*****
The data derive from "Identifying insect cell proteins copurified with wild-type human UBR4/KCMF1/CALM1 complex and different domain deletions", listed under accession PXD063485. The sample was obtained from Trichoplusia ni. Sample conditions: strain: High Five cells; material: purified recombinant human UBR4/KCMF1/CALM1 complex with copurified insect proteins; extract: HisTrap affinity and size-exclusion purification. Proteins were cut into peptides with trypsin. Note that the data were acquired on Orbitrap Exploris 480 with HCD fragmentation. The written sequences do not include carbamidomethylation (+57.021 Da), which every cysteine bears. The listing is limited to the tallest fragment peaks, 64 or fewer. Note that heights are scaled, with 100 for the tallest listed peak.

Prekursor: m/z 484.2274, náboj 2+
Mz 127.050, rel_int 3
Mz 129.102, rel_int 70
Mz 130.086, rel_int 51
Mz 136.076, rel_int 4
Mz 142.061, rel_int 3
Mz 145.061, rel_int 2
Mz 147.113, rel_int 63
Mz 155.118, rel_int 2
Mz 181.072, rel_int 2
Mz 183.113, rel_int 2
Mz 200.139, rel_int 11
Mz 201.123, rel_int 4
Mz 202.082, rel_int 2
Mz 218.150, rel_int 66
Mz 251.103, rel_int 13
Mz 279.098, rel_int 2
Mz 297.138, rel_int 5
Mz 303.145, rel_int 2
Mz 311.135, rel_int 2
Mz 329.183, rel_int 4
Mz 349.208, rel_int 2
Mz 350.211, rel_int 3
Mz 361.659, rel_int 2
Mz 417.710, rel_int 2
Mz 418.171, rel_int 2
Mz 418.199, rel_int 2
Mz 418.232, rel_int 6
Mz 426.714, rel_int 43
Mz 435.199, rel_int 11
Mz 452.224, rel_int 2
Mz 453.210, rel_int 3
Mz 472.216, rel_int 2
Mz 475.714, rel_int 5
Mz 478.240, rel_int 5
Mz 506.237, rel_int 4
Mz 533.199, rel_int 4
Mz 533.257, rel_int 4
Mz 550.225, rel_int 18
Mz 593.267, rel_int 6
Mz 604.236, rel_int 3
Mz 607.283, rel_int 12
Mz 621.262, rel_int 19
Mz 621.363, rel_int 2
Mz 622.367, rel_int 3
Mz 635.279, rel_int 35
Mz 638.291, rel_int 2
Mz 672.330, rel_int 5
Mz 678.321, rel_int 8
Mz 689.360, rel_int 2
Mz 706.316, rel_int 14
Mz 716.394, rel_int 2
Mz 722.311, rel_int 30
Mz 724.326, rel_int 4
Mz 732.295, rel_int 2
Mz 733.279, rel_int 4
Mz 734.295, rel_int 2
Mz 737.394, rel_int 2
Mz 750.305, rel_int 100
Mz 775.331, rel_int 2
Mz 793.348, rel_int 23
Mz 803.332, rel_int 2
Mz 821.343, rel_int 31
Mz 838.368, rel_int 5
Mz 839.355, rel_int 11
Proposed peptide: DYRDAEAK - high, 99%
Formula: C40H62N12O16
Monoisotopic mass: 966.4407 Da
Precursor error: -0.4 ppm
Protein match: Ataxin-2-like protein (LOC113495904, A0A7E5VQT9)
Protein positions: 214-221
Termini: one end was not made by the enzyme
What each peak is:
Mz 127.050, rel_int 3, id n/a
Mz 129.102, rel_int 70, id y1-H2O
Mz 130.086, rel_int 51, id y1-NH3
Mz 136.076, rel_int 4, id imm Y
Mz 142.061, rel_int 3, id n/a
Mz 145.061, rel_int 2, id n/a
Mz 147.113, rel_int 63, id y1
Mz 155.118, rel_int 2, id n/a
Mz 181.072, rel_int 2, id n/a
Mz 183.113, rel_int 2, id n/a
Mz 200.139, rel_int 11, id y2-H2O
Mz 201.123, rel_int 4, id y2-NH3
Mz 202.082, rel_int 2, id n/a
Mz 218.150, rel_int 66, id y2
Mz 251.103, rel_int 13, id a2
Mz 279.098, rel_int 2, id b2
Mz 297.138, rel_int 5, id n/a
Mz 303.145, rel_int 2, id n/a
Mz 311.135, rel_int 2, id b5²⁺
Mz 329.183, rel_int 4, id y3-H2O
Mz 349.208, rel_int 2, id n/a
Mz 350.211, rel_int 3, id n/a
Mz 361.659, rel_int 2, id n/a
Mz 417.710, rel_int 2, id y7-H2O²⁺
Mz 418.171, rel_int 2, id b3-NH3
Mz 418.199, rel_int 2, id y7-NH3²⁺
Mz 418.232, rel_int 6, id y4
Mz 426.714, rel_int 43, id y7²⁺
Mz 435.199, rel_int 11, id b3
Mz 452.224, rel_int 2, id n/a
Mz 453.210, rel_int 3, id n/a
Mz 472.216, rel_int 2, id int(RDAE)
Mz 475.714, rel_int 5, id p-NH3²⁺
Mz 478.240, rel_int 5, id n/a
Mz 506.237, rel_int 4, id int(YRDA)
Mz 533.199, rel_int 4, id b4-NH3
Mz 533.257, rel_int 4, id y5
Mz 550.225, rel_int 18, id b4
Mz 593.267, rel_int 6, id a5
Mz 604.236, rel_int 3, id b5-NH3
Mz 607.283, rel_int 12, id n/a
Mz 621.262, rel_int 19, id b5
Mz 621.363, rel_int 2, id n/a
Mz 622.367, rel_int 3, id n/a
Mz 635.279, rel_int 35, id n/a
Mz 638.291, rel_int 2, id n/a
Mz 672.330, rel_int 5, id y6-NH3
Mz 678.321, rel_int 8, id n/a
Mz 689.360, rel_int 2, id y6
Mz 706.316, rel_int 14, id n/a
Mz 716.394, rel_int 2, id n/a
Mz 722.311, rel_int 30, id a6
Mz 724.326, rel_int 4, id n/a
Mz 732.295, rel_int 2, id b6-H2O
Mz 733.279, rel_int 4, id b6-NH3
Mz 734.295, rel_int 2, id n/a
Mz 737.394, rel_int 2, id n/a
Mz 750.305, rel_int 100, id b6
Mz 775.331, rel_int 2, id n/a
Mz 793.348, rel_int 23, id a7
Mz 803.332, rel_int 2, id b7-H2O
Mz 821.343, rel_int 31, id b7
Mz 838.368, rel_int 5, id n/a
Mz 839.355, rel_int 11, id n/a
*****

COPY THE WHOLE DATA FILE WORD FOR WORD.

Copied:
The data derive from "Identifying insect cell proteins copurified with wild-type human UBR4/KCMF1/CALM1 complex and different domain deletions", listed under accession PXD063485. The sample was obtained from Trichoplusia ni. Sample conditions: strain: High Five cells; material: purified recombinant human UBR4/KCMF1/CALM1 complex with copurified insect proteins; extract: HisTrap affinity and size-exclusion purification. Proteins were cut into peptides with trypsin. Note that the data were acquired on Orbitrap Exploris 480 with HCD fragmentation. The written sequences do not include carbamidomethylation (+57.021 Da), which every cysteine bears. The listing is limited to the tallest fragment peaks, 64 or fewer. Note that heights are scaled, with 100 for the tallest listed peak.

Prekursor: m/z 484.2274, náboj 2+
Mz 127.050, rel_int 3
Mz 129.102, rel_int 70
Mz 130.086, rel_int 51
Mz 136.076, rel_int 4
Mz 142.061, rel_int 3
Mz 145.061, rel_int 2
Mz 147.113, rel_int 63
Mz 155.118, rel_int 2
Mz 181.072, rel_int 2
Mz 183.113, rel_int 2
Mz 200.139, rel_int 11
Mz 201.123, rel_int 4
Mz 202.082, rel_int 2
Mz 218.150, rel_int 66
Mz 251.103, rel_int 13
Mz 279.098, rel_int 2
Mz 297.138, rel_int 5
Mz 303.145, rel_int 2
Mz 311.135, rel_int 2
Mz 329.183, rel_int 4
Mz 349.208, rel_int 2
Mz 350.211, rel_int 3
Mz 361.659, rel_int 2
Mz 417.710, rel_int 2
Mz 418.171, rel_int 2
Mz 418.199, rel_int 2
Mz 418.232, rel_int 6
Mz 426.714, rel_int 43
Mz 435.199, rel_int 11
Mz 452.224, rel_int 2
Mz 453.210, rel_int 3
Mz 472.216, rel_int 2
Mz 475.714, rel_int 5
Mz 478.240, rel_int 5
Mz 506.237, rel_int 4
Mz 533.199, rel_int 4
Mz 533.257, rel_int 4
Mz 550.225, rel_int 18
Mz 593.267, rel_int 6
Mz 604.236, rel_int 3
Mz 607.283, rel_int 12
Mz 621.262, rel_int 19
Mz 621.363, rel_int 2
Mz 622.367, rel_int 3
Mz 635.279, rel_int 35
Mz 638.291, rel_int 2
Mz 672.330, rel_int 5
Mz 678.321, rel_int 8
Mz 689.360, rel_int 2
Mz 706.316, rel_int 14
Mz 716.394, rel_int 2
Mz 722.311, rel_int 30
Mz 724.326, rel_int 4
Mz 732.295, rel_int 2
Mz 733.279, rel_int 4
Mz 734.295, rel_int 2
Mz 737.394, rel_int 2
Mz 750.305, rel_int 100
Mz 775.331, rel_int 2
Mz 793.348, rel_int 23
Mz 803.332, rel_int 2
Mz 821.343, rel_int 31
Mz 838.368, rel_int 5
Mz 839.355, rel_int 11
Proposed peptide: DYRDAEAK - high, 99%
Formula: C40H62N12O16
Monoisotopic mass: 966.4407 Da
Precursor error: -0.4 ppm
Protein match: Ataxin-2-like protein (LOC113495904, A0A7E5VQT9)
Protein positions: 214-221
Termini: one end was not made by the enzyme
What each peak is:
Mz 127.050, rel_int 3, id n/a
Mz 129.102, rel_int 70, id y1-H2O
Mz 130.086, rel_int 51, id y1-NH3
Mz 136.076, rel_int 4, id imm Y
Mz 142.061, rel_int 3, id n/a
Mz 145.061, rel_int 2, id n/a
Mz 147.113, rel_int 63, id y1
Mz 155.118, rel_int 2, id n/a
Mz 181.072, rel_int 2, id n/a
Mz 183.113, rel_int 2, id n/a
Mz 200.139, rel_int 11, id y2-H2O
Mz 201.123, rel_int 4, id y2-NH3
Mz 202.082, rel_int 2, id n/a
Mz 218.150, rel_int 66, id y2
Mz 251.103, rel_int 13, id a2
Mz 279.098, rel_int 2, id b2
Mz 297.138, rel_int 5, id n/a
Mz 303.145, rel_int 2, id n/a
Mz 311.135, rel_int 2, id b5²⁺
Mz 329.183, rel_int 4, id y3-H2O
Mz 349.208, rel_int 2, id n/a
Mz 350.211, rel_int 3, id n/a
Mz 361.659, rel_int 2, id n/a
Mz 417.710, rel_int 2, id y7-H2O²⁺
Mz 418.171, rel_int 2, id b3-NH3
Mz 418.199, rel_int 2, id y7-NH3²⁺
Mz 418.232, rel_int 6, id y4
Mz 426.714, rel_int 43, id y7²⁺
Mz 435.199, rel_int 11, id b3
Mz 452.224, rel_int 2, id n/a
Mz 453.210, rel_int 3, id n/a
Mz 472.216, rel_int 2, id int(RDAE)
Mz 475.714, rel_int 5, id p-NH3²⁺
Mz 478.240, rel_int 5, id n/a
Mz 506.237, rel_int 4, id int(YRDA)
Mz 533.199, rel_int 4, id b4-NH3
Mz 533.257, rel_int 4, id y5
Mz 550.225, rel_int 18, id b4
Mz 593.267, rel_int 6, id a5
Mz 604.236, rel_int 3, id b5-NH3
Mz 607.283, rel_int 12, id n/a
Mz 621.262, rel_int 19, id b5
Mz 621.363, rel_int 2, id n/a
Mz 622.367, rel_int 3, id n/a
Mz 635.279, rel_int 35, id n/a
Mz 638.291, rel_int 2, id n/a
Mz 672.330, rel_int 5, id y6-NH3
Mz 678.321, rel_int 8, id n/a
Mz 689.360, rel_int 2, id y6
Mz 706.316, rel_int 14, id n/a
Mz 716.394, rel_int 2, id n/a
Mz 722.311, rel_int 30, id a6
Mz 724.326, rel_int 4, id n/a
Mz 732.295, rel_int 2, id b6-H2O
Mz 733.279, rel_int 4, id b6-NH3
Mz 734.295, rel_int 2, id n/a
Mz 737.394, rel_int 2, id n/a
Mz 750.305, rel_int 100, id b6
Mz 775.331, rel_int 2, id n/a
Mz 793.348, rel_int 23, id a7
Mz 803.332, rel_int 2, id b7-H2O
Mz 821.343, rel_int 31, id b7
Mz 838.368, rel_int 5, id n/a
Mz 839.355, rel_int 11, id n/a